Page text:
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BMX-targeted ligand-drug conjugates for prostate cancer therapy

Periodic Reporting for period 1 - LDC4PCaTher (BMX-targeted ligand-drug conjugates for prostate cancer therapy)

Reporting period: 2016-11-01 to 2018-10-31

Cancer is the second leading cause of death worldwide with estimated 18.1 million new cases in 2018 that resulted in 9.6 million deaths, a number that is expected to grow within the next decades. One of the most frequently diagnosed types of cancer is Prostate Cancer (PCa), with 1.28 million cases reported worldwide in 2018. Despite the advances in chemotherapy, the risks associated with current therapies still carry severe side effects and offer limited benefit to the patients. These side effects arise from the fact that cytotoxic agents that should preferentially kill cancer cells and not healthy tissues often display poor targeting performances and accumulate in normal healthy cells as well as in tumours. As a consequence, the risks and side effects associated with current therapies range from erectile dysfunction, loss of fertility, and incontinence after surgery or even recurrence of an androgen-independent tumour after androgen-ablation therapy. The need for novel safe and effective treatments is therefore urgent.
During this project, we aim to develop new ligand–drug conjugates (LDCs) that can efficiently target prostate cancer cells and delivered the cytotoxic payload in the tumour, killing the cancer cells and sparing the healthy ones.
During the period covered by this report, the majority of the objectives were fully achieved. We prepared a library of BMX inhibitors that was characterized from a chemical, biochemical and biophysical perspective. A synthetic path was devise to obtain the library of analogues, envisioning substituents in pre-determined regions of the tool compound scaffold. These molecules were chemically characterized by 1H NMR, High Resolution Mass Spectrometry and final compounds’ purity further assessed by HPLC. These were further profiled through the in silico determination of physicochemical parameters like cLogP and LogS, and also in vitro particle size determination (using Dynamic Light Scattering) and permeability (using Parallel Artificial Membrane Permeability).
All the molecules were evaluated for affinity against the target protein BMX and an X-ray crystal structure of the protein covalently linked to an inhibitor was obtained. The most potent compound of the series was further tested against a set of 36 BMX-related kinases for selectivity. The lead molecules identified in the first stage of the project were then tested in their capacity to inhibit proliferation of prostate cancer cell lines LNCaP and PC-3. The ligand-drug conjugate is currently being synthesised and will be evaluated in vivo after the period covered by the Fellowship.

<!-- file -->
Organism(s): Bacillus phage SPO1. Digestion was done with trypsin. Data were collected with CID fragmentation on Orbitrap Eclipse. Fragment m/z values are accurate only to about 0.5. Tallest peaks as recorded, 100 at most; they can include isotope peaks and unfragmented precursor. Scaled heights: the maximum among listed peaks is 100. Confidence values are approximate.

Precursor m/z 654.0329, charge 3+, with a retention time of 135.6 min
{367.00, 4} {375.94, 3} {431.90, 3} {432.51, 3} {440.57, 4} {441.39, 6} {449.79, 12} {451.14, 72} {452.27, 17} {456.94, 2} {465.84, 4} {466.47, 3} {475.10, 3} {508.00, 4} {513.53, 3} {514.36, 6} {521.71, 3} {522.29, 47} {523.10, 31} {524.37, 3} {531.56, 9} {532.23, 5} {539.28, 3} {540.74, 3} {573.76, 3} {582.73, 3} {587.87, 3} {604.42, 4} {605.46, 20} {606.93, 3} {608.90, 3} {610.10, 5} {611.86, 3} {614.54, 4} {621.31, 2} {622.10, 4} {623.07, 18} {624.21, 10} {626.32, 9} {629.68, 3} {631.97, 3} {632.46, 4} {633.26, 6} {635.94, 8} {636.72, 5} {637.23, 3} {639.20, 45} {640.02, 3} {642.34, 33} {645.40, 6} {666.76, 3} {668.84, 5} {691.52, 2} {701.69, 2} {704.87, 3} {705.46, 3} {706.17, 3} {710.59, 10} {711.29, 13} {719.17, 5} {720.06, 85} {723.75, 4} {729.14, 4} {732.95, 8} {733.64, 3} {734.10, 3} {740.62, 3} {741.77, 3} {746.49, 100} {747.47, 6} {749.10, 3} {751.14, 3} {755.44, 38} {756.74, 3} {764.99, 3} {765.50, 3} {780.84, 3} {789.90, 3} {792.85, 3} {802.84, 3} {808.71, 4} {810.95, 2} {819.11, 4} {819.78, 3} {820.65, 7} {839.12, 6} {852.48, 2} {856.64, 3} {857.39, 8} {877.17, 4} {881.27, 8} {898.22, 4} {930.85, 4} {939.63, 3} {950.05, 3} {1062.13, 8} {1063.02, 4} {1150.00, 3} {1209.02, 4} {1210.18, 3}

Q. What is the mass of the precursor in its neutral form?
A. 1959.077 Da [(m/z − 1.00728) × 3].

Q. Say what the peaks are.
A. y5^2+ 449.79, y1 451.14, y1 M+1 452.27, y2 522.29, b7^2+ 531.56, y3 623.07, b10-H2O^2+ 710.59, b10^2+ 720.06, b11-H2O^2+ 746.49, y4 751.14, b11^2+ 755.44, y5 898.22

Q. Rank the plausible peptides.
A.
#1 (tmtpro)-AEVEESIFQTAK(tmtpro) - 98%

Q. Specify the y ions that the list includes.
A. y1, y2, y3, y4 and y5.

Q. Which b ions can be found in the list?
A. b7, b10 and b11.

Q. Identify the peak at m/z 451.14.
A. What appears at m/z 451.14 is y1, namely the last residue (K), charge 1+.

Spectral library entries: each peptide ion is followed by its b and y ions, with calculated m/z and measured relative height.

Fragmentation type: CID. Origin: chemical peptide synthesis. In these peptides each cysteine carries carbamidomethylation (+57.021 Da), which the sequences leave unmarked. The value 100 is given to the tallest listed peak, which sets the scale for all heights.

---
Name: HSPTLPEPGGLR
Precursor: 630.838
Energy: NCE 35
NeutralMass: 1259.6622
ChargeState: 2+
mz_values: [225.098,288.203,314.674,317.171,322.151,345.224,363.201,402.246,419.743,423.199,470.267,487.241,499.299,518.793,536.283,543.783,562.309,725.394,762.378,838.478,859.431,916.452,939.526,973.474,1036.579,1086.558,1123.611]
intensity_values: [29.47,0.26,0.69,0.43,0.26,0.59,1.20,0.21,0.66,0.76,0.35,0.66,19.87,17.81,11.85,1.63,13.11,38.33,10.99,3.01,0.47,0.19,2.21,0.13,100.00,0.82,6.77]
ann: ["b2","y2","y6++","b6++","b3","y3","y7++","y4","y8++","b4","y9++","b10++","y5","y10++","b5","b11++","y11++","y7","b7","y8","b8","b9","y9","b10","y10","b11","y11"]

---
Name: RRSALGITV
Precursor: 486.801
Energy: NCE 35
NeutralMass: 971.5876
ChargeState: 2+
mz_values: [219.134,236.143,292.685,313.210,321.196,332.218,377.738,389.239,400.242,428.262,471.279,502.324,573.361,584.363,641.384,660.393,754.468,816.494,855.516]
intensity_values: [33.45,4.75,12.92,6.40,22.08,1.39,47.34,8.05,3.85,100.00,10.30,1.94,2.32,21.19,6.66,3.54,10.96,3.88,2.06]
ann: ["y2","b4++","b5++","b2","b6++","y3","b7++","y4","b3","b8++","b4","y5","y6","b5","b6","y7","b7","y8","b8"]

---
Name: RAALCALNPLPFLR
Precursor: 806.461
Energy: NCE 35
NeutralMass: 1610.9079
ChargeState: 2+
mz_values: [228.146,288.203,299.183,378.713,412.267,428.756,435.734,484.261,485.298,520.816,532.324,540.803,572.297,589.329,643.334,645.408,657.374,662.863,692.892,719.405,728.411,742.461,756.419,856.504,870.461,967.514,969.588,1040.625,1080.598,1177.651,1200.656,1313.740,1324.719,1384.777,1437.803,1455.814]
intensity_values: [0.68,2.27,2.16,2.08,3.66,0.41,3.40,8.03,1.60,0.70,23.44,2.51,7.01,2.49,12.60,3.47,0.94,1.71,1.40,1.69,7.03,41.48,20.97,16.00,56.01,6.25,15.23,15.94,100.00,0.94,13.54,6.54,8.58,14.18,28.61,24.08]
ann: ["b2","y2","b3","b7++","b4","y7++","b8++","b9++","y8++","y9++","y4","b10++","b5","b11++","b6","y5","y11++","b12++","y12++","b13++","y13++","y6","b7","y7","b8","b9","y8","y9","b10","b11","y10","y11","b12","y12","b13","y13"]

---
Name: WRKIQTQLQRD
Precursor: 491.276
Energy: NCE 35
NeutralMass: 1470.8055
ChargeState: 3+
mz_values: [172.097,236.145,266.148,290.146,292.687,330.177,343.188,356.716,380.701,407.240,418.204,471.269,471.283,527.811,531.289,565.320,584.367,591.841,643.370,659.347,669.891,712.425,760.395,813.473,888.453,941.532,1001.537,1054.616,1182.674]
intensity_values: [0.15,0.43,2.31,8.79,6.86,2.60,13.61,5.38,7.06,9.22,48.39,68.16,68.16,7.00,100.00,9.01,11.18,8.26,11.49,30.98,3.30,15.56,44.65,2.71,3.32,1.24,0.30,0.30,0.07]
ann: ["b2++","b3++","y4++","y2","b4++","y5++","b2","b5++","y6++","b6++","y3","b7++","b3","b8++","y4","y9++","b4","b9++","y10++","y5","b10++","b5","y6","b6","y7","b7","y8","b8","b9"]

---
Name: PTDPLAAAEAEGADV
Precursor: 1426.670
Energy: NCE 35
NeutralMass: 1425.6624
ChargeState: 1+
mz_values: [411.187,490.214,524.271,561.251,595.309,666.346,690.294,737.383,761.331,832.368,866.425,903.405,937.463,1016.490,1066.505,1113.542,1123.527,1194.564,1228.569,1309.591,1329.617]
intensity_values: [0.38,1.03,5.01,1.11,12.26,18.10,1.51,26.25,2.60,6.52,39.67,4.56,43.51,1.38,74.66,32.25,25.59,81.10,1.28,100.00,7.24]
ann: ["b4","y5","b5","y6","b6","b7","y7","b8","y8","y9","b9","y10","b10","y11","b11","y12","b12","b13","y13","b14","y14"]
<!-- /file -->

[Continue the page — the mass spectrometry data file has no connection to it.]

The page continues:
During this project, we were able to identify a family of potent compounds with optimized physicochemical properties, selective for the TEC family of kinases. This work is currently in the process of being patented to allow further commercial exploitation. Once the IP is secured, it will be published in high ranking peer reviewed journals and presented at international conferences.
Over the last years, targeted therapies have been changing the paradigm of the drug discovery in the pharmaceutical industry. The development of antibody drug conjugates (ADCs) that was heavily pursued in recent years, is now being replaced by alternative therapeutic approaches, mainly due to ADCs main limitations, such as the risk of immunogeneicity, limited tumour penetration and expensive development associated costs.
At the onset of this project, ligand-drug conjugates (LDCs) were emerging as a promising alternative to overcome these limitations and their versatility also allowed the development of conjugates targeting a myriad of different targets. With this project, we aimed to develop the first intracellular targeted LDC, adding another layer of selectivity to the first generation LDCs. We expect, upon the completion of the project, to have developed a conjugated displaying superior performance in comparison to small molecules currently used in chemotherapy and existing LDCs. Furthermore, we found strong evidence of the beneficial effects of using combination therapy approaches and therefore, once completed, our studies will also open new avenues for the use of LDCs and BMX inhibitors as novel therapeutic options for the treatment of prostate cancer.